Neocolonialism is that alliance between foreign governments and local elites that emerged after independence in the 1960s and 70s to perpetuate the exploitation of African labor and natural resources for the benefit of foreign investors. Most Western politicians, scholars and journalists, of course, prefer to blame poverty exclusively on Africans themselves, on Africans or their leaders’ innate corruption. For example, at the recent US-Africa Summit, Vice President Joe Biden delivered the “familiar lecture from Western governments” to African leaders on the need to curb corruption to foster economic growth. This explanation conveniently ignores the role of Western governments and corporations in creating and perpetuating Africa’s poverty. The US-Africa Summit itself just continues this ignoble tradition.

Neocolonialism robs African governments of the resources necessary to invest in social development. First, there is a decided lack of transparency in the extractive industry which allows foreign companies to make sweetheart deals with corrupt local politicians where they pay obscenely low royalties and taxes. Second, African governments have spent too much money servicing debts that were often borrowed by authoritarian regimes. Western banks are complicit in capital flight, helping African elites to conceal and protect their ill-gotten gains. Historically, Western governments have supported dictatorial governments as long as they are welcoming to Western investors (or, during the Cold War, in sync with Western interests). As a result, Africa is actually a net lender to the rest of the world. Instead of investing Africa’s economic surpluses in its productive base and in the health and education of its peoples, African and Western elites connive to transfer Africa’s savings to the West.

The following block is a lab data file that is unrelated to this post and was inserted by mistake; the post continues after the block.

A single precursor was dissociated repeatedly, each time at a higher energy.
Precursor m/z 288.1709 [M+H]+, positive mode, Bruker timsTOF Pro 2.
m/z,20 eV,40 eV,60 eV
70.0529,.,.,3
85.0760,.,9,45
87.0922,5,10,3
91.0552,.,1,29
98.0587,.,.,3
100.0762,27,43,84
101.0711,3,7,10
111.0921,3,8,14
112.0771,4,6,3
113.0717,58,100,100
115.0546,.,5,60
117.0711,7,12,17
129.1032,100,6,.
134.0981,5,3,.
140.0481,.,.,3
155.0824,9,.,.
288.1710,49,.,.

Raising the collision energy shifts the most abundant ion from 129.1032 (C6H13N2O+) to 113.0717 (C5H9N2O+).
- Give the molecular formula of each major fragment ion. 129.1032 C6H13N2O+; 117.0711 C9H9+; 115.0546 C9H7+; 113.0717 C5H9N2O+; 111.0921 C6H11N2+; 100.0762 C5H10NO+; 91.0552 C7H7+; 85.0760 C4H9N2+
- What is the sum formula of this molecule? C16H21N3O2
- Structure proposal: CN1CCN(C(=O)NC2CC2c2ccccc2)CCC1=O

Neocolonialism also denies African governments the policy space to pursue autonomous economic development. Since the 1980s, the World Bank and the IMF have forced African governments into neoliberal reforms through Structural Adjustment Programs (SAP). SAPs require countries to slash spending in public health and education and drop barriers to trade and foreign investment in exchange for debt refinancing and relief. These “pro-market” reforms strangle infant industries in their cribs and preclude the industrial policies that have been necessary for economic development nearly everywhere else.